Belfast Project researchers at Boston College win Supreme Court stay

Belfast Project researchers at Boston College win Supreme Court stay
By Dennis Sadowski
The Boston Pilot – Catholic News

WASHINGTON (CNS) — Two researchers studying Northern Ireland’s troubled past for a Boston College oral history project won a stay from a Supreme Court justice that blocks a federal appeals court decision requiring them to turn over information they gathered to the British government.

Justice Stephen Breyer ruled Oct. 17 that Belfast Project director Ed Moloney and interviewer Anthony McIntyre, a former Irish Republican Army member, would not have to turn over one of the interviews referencing a 1972 murder.

Breyer gave the researchers until Nov. 16 to file a writ of certiorari seeking a Supreme Court hearing of their case.

The stay will expire if the high court declines to hear the case. If the Supreme Court agrees to hear the case, then the stay will remain in place until the justices issue a ruling, Breyer’s order said.

The justice’s ruling stays a September order from the 1st U.S. Circuit Court of Appeals in Boston that would have required the researchers to turn over the recording of an interview with a former Irish Republican Army member cites the group’s involvement in the death of a widow and mother of 10 to the Department of Justice.

The Belfast Project is chronicling a period known as the Irish Troubles, which lasted from the 1960s until 1998 when the Good Friday peace agreement was signed. The agreement ended violent hostilities in Northern Ireland between forces seeking to unite the region with Ireland and those wanting it to remain under British rule.

Justice Department lawyers sought the information on behalf of the Police Service of Northern Ireland under a Mutual Legal Assistance Treaty between the United States and the United Kingdom.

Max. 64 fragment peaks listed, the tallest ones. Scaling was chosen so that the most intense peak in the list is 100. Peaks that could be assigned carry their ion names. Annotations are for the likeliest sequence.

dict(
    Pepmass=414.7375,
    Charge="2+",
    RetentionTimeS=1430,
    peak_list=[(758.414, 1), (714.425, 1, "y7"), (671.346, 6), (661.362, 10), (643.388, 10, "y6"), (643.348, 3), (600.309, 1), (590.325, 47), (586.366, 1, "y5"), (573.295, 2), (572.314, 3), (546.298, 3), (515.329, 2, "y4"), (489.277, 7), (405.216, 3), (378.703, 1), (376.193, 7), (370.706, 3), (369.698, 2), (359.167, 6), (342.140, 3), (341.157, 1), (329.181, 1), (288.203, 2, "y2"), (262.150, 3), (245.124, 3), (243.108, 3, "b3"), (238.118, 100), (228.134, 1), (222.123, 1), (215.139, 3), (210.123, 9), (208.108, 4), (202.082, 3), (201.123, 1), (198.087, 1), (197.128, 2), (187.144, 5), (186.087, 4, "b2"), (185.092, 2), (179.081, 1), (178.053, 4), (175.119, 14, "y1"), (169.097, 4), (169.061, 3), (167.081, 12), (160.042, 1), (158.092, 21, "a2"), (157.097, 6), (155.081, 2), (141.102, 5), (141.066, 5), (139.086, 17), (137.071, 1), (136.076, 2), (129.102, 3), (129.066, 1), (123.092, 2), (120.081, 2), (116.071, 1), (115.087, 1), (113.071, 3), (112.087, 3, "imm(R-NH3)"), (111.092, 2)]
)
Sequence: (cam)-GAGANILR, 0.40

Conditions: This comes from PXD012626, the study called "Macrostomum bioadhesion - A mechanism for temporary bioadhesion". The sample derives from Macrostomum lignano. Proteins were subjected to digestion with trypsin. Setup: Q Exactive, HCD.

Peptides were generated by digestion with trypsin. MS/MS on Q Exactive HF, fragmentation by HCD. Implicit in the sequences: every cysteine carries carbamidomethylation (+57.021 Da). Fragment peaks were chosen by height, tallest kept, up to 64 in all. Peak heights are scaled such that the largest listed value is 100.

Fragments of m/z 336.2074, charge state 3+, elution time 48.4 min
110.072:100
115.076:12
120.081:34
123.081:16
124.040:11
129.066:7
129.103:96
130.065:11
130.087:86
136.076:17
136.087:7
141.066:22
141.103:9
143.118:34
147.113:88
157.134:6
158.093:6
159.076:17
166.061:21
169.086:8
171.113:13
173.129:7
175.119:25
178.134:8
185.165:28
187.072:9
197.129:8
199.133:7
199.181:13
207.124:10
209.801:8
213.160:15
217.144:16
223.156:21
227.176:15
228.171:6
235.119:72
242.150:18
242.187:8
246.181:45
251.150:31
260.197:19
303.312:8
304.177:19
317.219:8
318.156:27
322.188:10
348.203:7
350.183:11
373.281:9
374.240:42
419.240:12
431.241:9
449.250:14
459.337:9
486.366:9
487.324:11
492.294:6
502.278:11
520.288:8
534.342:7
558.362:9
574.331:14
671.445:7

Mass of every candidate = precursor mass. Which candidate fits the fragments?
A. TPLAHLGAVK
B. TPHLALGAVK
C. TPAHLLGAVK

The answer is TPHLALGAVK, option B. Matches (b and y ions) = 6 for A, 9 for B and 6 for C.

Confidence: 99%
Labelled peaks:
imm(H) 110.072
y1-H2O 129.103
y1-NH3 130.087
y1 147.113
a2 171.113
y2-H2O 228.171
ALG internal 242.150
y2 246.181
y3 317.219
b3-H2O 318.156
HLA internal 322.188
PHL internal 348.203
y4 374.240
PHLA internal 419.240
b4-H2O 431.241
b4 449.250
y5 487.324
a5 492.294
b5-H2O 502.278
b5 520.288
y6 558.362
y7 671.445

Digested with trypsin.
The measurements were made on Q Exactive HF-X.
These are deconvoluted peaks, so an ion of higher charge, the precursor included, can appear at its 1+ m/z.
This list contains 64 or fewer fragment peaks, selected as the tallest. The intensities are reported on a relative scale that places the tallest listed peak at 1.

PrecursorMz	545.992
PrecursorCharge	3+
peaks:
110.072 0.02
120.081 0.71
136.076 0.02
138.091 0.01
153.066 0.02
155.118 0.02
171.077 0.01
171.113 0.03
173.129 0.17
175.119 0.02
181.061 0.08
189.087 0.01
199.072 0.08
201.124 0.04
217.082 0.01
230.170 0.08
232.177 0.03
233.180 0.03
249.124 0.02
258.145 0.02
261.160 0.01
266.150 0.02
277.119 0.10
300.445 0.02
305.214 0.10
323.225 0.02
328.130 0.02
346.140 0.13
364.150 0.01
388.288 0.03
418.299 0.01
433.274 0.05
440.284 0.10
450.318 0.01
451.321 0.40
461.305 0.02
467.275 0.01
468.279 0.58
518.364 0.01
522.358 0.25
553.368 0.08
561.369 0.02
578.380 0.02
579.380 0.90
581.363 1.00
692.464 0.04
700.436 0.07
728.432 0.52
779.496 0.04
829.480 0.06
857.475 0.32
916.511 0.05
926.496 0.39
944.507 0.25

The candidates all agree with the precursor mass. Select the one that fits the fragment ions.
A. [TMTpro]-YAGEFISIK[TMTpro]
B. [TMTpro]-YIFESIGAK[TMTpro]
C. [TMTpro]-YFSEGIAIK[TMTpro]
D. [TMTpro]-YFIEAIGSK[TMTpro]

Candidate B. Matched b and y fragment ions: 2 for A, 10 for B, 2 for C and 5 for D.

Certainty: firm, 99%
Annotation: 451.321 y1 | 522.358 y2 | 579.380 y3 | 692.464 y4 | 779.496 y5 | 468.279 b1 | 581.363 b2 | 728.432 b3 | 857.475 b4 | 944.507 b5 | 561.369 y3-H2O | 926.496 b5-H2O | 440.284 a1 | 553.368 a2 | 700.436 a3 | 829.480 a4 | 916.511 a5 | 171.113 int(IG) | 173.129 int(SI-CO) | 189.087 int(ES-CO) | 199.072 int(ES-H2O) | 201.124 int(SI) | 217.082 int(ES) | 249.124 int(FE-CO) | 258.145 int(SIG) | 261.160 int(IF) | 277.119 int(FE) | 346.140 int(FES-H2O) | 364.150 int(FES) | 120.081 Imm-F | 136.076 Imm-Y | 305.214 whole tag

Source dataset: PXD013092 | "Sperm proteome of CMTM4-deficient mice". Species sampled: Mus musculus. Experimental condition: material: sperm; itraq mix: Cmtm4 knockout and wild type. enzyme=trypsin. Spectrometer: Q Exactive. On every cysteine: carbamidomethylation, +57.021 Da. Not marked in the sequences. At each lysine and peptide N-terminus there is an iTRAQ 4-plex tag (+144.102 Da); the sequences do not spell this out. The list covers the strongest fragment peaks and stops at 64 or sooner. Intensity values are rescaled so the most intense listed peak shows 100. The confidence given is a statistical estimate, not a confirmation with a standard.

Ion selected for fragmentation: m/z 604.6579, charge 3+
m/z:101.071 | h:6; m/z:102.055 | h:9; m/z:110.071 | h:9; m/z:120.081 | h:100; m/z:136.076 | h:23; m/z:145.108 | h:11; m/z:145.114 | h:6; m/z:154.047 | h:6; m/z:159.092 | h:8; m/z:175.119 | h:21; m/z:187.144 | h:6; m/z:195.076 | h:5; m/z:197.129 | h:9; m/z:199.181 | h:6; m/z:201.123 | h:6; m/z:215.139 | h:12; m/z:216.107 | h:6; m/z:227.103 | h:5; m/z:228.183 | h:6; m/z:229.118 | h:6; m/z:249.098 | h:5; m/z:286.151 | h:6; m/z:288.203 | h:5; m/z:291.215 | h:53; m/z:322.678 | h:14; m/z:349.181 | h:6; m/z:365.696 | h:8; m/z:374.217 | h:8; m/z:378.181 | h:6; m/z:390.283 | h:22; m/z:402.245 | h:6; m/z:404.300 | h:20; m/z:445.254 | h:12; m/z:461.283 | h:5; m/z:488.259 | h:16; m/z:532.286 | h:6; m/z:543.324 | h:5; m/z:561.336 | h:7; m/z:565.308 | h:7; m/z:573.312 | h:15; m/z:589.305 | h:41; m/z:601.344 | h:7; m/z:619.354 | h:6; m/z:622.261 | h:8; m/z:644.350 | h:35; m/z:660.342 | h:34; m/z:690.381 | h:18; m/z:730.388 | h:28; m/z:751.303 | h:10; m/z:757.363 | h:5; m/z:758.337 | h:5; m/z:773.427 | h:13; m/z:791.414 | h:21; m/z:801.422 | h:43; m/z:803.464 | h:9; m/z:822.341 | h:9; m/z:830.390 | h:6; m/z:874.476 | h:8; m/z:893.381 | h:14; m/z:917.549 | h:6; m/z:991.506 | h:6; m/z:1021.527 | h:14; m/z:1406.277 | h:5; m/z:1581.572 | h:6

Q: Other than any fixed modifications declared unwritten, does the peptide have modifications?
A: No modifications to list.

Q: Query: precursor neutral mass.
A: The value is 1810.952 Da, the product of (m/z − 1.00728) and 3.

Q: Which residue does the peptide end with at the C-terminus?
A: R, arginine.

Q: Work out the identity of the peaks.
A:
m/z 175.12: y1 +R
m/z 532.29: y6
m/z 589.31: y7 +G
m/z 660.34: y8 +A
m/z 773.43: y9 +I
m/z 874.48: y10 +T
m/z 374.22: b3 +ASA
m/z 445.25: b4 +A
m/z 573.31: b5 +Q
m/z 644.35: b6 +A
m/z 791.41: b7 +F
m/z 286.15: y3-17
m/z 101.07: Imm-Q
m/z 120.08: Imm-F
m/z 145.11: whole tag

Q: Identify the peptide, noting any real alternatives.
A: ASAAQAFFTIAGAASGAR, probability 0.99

Attorney Jonathan Albano, representing Moloney and McIntyre, told Catholic News Service that the recordings of dozens of interviews of former members of the Irish Republican Army and the Ulster Volunteer Force were conducted with the promise that they would remain confidential until an interviewee died or gave their consent for release.

Moloney and McIntyre vowed in August to pursue an appeal to the Supreme Court after the appeals court decided not to rehear the case. In July, a three judge panel of the appeals court rejected the researchers’ appeal that they had no legal right to surrender information about the murder.

Albano said the legal team would file the writ with the Supreme Court by the Nov. 16 deadline.

In a summary of the case, Jack Dunn, director of news and public affairs at Boston College, said Moloney oversaw the recording of 26 interviews of former IRA members by McIntyre as well as 20 interviews with former members of the Ulster Volunteer Force by loyalist Wilson McArthur between 2002 and 2006. The tapes and transcripts were sent to Boston College for storage under an agreement that they would be held in confidence until the death of the participants, the summary said.

“From the beginning, Boston College’s intention was to be a repository of an oral history project that would provide a future resource for historians and scholars seeking a better understanding of the Troubles, while also helping to promote peace and reconciliation in Northern Ireland. At no time has Boston College wanted to obfuscate a criminal investigation into a horrible abduction and murder,” Dunn’s document said.